Tuesday, October 11, 2011

Raining Buckets

I know I’ve talked about this before and in the grand scheme of things it is a little thing.  It is something we North Americans (for the most part) think about differently.  Even I do sometimes after all this time.
I had fallen asleep to rain on the roof.  I woke up sporadically throughout the night hearing that rain – thinking what a lovely sound to be sleeping to… and then I woke up to begin the day with the rain still pouring. 

This isn’t TOO unusual.  We are in the rainy season after all.  And October and the beginning of November can be particularly relentless.  So I’m not sure why this morning I’m ‘obsessing’ about children and youth walking into town from the cantons to get to school. 

Mauricio, Elmer and Marvin (Cecilia’s brother and 2 sons) were the first thing on my mind this morning upon wakeup.  I’m thinking they will be SOAKED by the time they get here at 6:15.   I’m thinking about those poor boys who every day swing by the Pastoral House after their half hour walk UP the path from Alejandria to change into their uniforms which Cecilia has washed and ironed the day before.  These poor boys will be SOAKED.  I knew they would not be able to cross the flooded and rushing river which splits their little village to get to the main road to catch the bus.  The bus probably isn’t even running this morning because it cannot climb the slick, muddy and sometimes steep roads to town.  I’ve driven that road in the rain and it literally becomes a rushing river in many places, mucky mud and deep pot holes in others and slick cobble in others.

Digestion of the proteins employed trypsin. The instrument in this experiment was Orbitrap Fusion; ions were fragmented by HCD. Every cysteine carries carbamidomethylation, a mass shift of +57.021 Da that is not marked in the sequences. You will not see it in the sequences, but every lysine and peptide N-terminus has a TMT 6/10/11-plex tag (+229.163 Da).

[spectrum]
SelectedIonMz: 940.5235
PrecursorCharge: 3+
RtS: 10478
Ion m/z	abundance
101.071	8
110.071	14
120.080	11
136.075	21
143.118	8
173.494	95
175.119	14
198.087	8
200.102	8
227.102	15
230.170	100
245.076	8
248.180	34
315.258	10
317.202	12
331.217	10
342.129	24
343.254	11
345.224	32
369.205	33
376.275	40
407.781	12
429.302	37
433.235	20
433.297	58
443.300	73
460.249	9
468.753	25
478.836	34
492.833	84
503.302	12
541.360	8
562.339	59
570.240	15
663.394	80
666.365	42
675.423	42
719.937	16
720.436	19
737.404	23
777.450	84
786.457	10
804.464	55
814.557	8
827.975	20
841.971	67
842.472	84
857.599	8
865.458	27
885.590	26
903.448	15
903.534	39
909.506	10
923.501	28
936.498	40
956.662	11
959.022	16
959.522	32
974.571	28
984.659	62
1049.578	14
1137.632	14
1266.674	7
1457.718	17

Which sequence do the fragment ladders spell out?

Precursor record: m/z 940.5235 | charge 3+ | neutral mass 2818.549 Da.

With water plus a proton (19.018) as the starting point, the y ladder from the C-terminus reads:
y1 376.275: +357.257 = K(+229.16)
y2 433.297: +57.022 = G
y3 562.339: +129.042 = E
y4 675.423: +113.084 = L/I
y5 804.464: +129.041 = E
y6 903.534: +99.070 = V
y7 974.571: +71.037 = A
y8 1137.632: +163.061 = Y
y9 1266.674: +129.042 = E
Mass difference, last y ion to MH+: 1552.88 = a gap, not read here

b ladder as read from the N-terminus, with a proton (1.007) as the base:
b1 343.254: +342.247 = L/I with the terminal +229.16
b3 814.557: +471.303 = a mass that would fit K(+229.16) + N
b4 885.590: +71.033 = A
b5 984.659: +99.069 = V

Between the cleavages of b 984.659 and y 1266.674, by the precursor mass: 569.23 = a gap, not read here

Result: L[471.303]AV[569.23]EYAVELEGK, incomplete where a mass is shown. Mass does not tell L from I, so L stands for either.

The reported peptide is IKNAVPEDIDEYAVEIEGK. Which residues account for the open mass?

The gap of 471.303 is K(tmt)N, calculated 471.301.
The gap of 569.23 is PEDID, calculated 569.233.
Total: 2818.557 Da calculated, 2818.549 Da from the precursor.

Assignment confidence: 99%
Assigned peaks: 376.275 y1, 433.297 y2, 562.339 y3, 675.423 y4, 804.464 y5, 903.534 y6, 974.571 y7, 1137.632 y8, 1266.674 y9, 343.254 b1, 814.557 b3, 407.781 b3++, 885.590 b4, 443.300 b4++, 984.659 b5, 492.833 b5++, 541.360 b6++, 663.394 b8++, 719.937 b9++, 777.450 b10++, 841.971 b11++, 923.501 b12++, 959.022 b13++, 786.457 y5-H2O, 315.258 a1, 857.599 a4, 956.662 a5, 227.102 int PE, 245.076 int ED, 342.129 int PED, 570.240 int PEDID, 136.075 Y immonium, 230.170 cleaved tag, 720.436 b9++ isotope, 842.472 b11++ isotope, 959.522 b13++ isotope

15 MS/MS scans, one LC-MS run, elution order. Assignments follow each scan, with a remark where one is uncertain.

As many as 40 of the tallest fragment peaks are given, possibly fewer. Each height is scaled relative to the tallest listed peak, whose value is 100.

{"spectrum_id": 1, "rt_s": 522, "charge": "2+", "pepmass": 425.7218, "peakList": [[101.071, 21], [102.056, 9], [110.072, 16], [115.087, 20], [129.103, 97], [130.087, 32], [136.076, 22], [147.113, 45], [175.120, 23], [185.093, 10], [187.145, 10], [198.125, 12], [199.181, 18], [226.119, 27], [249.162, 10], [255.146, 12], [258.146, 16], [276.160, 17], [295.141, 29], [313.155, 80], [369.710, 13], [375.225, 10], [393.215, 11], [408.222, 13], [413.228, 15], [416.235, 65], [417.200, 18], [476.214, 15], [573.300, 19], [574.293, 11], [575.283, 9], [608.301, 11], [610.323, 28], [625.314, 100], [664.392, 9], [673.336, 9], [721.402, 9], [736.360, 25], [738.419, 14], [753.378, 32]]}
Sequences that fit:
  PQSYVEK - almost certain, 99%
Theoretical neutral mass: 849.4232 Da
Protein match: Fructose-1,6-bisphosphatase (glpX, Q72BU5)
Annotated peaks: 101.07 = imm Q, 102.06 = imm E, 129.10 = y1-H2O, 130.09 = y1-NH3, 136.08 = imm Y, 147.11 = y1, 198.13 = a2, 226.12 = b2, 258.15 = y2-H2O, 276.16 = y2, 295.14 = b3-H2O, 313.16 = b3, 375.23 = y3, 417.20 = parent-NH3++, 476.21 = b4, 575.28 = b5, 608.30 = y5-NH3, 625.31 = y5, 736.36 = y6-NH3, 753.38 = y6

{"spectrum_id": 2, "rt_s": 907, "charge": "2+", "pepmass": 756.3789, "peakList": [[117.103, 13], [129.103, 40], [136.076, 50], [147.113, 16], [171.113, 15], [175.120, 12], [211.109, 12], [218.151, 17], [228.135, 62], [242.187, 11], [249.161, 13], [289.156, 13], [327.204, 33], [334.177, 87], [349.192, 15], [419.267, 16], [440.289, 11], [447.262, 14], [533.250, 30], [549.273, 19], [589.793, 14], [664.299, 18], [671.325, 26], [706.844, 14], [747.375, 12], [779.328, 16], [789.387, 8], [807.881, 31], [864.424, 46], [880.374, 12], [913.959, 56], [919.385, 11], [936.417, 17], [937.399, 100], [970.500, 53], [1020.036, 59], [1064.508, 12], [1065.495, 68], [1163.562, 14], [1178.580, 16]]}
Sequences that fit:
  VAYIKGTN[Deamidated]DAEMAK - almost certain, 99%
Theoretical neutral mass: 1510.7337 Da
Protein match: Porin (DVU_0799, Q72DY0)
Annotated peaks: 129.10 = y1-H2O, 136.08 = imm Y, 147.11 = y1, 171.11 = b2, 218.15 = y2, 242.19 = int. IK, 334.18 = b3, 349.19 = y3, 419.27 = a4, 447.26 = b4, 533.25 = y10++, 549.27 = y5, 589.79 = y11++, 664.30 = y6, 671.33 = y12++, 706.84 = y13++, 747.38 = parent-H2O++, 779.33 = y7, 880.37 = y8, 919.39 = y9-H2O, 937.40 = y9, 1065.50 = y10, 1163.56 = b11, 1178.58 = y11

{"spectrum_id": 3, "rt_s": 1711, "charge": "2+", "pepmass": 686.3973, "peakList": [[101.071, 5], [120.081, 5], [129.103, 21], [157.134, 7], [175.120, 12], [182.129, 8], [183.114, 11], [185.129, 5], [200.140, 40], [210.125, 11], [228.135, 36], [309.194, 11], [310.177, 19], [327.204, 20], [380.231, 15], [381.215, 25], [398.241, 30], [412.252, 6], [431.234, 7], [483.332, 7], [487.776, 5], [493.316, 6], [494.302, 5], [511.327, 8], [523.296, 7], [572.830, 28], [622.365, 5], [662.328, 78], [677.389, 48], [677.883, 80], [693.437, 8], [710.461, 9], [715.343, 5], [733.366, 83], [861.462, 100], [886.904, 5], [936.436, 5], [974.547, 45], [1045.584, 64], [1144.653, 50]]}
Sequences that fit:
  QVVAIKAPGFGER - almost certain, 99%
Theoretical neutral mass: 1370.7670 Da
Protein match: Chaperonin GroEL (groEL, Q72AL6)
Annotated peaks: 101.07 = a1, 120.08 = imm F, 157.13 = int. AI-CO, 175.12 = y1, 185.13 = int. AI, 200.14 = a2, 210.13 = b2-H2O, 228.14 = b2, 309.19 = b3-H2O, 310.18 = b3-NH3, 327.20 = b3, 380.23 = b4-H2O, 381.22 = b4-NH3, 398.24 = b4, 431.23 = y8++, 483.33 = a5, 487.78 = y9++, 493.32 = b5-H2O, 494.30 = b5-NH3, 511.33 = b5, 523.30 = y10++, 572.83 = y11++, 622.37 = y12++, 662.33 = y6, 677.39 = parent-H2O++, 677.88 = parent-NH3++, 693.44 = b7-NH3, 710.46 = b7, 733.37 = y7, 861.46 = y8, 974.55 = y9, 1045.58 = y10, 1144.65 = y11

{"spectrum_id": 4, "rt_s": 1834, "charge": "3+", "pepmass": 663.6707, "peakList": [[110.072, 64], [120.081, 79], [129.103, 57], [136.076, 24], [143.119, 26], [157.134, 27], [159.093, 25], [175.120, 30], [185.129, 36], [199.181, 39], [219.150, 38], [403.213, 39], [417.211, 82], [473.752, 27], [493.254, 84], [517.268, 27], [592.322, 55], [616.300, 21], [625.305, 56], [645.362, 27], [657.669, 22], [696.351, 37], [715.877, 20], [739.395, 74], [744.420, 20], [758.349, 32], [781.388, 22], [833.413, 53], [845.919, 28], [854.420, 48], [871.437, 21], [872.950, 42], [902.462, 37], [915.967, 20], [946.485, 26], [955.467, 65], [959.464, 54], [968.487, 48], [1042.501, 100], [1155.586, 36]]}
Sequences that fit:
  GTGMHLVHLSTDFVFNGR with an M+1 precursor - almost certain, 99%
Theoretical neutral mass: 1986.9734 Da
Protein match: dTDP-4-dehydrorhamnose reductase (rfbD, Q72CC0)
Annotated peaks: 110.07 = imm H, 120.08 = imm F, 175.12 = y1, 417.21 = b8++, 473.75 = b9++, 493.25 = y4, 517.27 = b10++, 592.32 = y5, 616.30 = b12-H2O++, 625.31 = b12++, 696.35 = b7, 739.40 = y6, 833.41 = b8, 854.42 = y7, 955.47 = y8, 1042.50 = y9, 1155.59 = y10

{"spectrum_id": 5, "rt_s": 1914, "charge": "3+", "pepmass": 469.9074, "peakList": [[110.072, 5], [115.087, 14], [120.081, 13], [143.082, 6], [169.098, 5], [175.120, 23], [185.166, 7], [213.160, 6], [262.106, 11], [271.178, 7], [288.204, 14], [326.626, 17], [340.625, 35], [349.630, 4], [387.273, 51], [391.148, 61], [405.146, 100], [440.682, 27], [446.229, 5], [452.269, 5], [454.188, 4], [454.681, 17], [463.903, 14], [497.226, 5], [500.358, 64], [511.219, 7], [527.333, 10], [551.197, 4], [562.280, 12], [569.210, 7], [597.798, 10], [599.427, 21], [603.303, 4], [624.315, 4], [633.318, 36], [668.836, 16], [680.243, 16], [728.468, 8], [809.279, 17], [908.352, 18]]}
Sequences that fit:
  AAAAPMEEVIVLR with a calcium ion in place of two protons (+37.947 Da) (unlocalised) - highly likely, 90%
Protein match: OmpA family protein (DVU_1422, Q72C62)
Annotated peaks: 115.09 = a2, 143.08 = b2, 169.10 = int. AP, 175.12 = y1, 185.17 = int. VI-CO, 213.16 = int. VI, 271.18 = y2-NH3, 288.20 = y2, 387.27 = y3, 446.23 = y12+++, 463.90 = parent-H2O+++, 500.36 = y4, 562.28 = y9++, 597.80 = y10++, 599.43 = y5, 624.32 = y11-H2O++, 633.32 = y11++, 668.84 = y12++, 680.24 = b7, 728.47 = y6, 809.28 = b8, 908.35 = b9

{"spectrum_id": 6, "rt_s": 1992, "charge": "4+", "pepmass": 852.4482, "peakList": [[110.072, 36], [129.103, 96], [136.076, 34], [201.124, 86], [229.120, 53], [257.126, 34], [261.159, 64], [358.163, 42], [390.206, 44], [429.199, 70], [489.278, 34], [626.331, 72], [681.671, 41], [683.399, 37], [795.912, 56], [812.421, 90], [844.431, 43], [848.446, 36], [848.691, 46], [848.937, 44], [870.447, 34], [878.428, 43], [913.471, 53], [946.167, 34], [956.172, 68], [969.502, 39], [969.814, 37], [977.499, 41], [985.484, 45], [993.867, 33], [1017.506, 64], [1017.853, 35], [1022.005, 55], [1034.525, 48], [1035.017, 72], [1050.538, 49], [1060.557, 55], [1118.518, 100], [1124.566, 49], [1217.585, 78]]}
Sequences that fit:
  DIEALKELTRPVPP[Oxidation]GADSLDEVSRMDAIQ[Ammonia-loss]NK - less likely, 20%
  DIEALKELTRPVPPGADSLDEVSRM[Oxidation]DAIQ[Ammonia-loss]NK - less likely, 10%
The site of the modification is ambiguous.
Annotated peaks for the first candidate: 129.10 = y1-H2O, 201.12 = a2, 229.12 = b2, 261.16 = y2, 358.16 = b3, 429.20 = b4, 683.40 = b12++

I knew the boys would have to walk the more direct path – which is narrow, muddy,  steep and mostly through a coffee finca.   I’m thinking that maybe they won’t come today …

Wrong.  Right on schedule – they showed up:  Mauricio with an umbrella and his jeans rolled up and wearing his cheap sneakers to get here.  Elmer arrived in a cheap thin yellow poncho that only went down to the waist so his pants and shoes were saturated.  Marvin didn’t come (the youngest). 

Dedication and commitment.

I remember years ago, living only 4 blocks from Indian Hills Jr. High school.  I would drive my boys to school when it rained.   And even before that, when my sons were in elementary school, they rode the bus.  When it rained, I would drive them the half block to the corner and invite all the kids waiting at the bus stop to pile inside the van to wait for that bus. 

And here, so many children have to walk a very long distance to attend school.  Rain or shine, mud or dust.

And I’m pretty sure many of those same children were not thinking about the lovely sound of the rain as they slept last night – more likely they were trying to stay dry in their beds below their leaky roofs.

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